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'Tetris: The Movie' is on its way
Tetris
"Tetris Party Deluxe" for Nintendo Wii and Nintendo DS. The video game puzzle franchise is set to be made into a movie. - photo by Deseret News archives

In its never-ending quest to find familiar brands to turn into box office hits, Hollywood has looked in some pretty strange places.

Occasionally, it works out. Before it took the No. 1 spot at the box office in July 2003, everybody had pegged Disney’s “Pirates of the Caribbean: The Curse of the Black Pearl” as an almost guaranteed flop, due in no small part to the fact that it was based on a theme-park ride.

Usually, though, things haven’t turned out quite so well. Just look at the long list of bad video game movies (“Need for Speed,” “Hitman,” “Street Fighter: The Legend of Chun-Li”) or recent debacles like “The Lone Ranger,” based on a 1930’s radio Western, or “Battleship,” based on a plot-less, character-less board game from Hasbro.

But this new one could be the strangest idea of them all.

According to a press release (via The Verge), Threshold Entertainment and the Tetris Company have announced plans to make a movie based on the classic Soviet puzzle game “Tetris,” which celebrated its 30th anniversary this year.

Even stranger, though, is how the film’s producers plan on making a game about falling, interlocking tiles -- or tetrominoes, as they’re technically called -- into a movie.

“Everyone knows that Tetris is one of the best known, most beloved brands in the world,” said Threshold chairman Larry Kasanoff, who is producing the movie, in the news release. “What everyone doesn’t know yet is this epic sci-­fi story that we’re going to tell. That’s what’s really exciting.”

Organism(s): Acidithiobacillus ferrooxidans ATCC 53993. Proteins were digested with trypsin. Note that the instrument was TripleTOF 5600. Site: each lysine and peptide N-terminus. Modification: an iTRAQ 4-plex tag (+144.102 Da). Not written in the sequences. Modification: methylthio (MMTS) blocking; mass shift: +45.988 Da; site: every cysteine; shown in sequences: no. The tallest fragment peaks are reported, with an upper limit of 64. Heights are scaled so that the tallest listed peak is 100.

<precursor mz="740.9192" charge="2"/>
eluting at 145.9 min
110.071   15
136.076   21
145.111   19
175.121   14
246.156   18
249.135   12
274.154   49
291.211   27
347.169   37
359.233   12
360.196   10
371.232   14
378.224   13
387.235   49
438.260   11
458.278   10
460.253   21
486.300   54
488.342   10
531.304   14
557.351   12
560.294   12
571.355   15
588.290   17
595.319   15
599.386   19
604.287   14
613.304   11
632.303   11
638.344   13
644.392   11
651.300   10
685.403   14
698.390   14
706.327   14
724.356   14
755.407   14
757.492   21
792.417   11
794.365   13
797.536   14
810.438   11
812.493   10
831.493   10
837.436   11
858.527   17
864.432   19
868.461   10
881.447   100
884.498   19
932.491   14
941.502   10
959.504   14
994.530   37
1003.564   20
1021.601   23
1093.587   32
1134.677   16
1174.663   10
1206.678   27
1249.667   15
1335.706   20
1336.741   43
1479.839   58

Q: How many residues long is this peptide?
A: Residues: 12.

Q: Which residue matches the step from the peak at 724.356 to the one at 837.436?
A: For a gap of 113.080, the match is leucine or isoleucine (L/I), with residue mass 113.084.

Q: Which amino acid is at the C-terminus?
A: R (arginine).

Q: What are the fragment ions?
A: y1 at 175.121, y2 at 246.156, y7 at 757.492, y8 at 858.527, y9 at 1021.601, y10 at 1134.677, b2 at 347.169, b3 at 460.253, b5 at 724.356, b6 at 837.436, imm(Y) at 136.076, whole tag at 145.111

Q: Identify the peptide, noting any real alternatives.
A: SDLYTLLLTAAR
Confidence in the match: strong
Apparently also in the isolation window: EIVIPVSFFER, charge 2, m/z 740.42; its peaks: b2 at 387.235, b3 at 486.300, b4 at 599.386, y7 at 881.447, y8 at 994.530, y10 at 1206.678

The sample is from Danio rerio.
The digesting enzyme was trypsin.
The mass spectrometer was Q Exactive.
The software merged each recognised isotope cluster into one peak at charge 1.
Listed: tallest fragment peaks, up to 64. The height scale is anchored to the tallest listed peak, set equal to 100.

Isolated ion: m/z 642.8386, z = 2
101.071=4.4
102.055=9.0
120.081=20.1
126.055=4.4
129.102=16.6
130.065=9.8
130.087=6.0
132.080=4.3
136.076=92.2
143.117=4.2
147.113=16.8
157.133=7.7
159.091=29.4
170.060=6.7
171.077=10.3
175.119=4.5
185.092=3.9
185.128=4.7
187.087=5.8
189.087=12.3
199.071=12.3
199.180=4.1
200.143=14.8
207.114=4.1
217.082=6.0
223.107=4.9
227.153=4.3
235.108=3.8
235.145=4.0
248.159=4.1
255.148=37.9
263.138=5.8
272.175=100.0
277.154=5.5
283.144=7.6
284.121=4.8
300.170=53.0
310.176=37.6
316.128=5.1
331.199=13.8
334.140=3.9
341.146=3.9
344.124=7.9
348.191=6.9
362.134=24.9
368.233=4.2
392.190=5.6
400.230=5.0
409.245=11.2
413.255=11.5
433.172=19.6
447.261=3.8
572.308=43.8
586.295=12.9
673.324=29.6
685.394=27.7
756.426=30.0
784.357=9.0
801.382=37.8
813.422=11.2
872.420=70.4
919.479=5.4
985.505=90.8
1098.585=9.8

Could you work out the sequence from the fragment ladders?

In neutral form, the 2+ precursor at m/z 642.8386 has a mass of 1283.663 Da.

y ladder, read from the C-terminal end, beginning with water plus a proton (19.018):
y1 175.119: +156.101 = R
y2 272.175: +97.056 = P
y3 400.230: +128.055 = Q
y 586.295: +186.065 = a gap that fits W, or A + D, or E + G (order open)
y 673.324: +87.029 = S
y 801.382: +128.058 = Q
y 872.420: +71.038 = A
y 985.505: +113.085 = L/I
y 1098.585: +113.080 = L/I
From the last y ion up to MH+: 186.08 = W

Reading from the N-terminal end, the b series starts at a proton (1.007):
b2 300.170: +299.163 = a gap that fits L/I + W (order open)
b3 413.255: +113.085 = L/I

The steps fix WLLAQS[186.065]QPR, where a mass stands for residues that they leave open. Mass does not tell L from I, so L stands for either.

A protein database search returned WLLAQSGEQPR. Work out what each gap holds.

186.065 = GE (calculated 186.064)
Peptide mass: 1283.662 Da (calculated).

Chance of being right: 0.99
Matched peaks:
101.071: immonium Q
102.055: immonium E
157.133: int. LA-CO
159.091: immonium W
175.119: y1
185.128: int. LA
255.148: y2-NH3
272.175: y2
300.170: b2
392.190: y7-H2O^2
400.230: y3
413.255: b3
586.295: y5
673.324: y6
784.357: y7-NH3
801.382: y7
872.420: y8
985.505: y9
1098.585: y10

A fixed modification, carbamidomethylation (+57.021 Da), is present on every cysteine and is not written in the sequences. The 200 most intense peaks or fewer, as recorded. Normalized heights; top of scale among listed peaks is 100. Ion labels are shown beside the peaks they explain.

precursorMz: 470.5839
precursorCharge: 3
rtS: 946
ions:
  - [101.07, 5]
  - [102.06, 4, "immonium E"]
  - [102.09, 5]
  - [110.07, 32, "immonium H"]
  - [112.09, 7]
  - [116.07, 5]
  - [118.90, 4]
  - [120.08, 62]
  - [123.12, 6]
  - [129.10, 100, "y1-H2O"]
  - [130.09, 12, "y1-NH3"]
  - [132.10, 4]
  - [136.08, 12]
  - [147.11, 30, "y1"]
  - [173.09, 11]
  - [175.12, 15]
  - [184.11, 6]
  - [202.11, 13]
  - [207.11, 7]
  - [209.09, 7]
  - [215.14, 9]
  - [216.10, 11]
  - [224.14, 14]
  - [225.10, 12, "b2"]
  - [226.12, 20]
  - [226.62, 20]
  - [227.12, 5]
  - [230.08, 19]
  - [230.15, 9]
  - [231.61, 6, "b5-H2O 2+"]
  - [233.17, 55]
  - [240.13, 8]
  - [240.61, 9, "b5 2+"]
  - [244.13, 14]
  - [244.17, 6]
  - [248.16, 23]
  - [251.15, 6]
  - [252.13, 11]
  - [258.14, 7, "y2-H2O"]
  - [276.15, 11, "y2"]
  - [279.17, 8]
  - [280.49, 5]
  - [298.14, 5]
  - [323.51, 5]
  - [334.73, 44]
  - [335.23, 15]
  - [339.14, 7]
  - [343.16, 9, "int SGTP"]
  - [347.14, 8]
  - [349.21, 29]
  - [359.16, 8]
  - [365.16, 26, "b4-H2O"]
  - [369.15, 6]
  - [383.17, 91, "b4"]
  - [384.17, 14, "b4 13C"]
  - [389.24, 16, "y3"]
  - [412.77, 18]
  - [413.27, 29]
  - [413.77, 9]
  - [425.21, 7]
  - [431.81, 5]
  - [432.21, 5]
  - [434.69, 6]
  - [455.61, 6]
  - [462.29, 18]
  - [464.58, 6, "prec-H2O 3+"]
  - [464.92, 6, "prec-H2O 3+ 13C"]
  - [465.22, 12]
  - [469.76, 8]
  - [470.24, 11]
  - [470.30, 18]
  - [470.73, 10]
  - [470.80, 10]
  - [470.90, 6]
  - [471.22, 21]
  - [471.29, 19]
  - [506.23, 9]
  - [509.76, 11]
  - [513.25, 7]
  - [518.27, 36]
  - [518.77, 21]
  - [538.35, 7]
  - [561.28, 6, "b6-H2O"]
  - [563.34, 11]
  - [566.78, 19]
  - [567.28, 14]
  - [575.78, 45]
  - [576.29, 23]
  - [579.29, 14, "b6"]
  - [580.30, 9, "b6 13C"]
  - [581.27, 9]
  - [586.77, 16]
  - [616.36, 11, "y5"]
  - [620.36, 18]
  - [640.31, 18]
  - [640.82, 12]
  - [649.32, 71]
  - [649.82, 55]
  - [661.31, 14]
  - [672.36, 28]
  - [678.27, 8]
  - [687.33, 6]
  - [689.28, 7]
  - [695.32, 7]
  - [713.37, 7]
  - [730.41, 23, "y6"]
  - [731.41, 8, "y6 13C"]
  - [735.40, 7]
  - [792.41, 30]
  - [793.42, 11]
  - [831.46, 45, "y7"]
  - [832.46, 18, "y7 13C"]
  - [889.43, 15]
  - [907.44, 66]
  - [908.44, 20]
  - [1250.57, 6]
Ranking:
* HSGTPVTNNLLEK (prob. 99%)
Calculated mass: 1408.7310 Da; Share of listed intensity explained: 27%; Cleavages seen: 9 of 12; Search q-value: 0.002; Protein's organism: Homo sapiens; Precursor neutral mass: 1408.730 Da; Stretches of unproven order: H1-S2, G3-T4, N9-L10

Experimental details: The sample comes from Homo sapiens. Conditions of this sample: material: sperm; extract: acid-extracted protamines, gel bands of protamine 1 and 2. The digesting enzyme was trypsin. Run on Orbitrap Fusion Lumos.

Yep. There you have it -- epic sci-fi.
Speaking with the Wall Street Journal’s Speakeasy blog, Kasanoff reiterated, “It’s a very big, epic sci-fi movie.” He added, “This isn’t a movie with a bunch of lines running around the page. We’re not giving feet to the geometric shapes.”

Threshold Entertainment has some prior experience with video game adaptations. It produced 1995’s “Mortal Kombat” and its sequel, “Mortal Kombat: Annihilation.”

Those movies, however, benefited from at least having pre-existing characters with backstories that audiences already knew.

According to the Tetris Company’s Henk Rogers, this is just the next step for the Tetris brand.

“What started as a simple, computer puzzle game 30 years ago, today is part of our global consciousness, connecting people of all ages and backgrounds and feeding our innate desire to create order out of chaos,” Rogers said in the news release. “We look forward to partnering with Threshold Entertainment to re-imagine that common experience and bring a spectacular new Tetris universe to the big screen for the first time. In this new universe, as you’ll soon find out, there’s much more to Tetris than simply clearing lines.”

While Tetris’ importance as a video game is undeniable, what isn’t clear is if it can succeed where other similar cross-platform concepts have so far failed.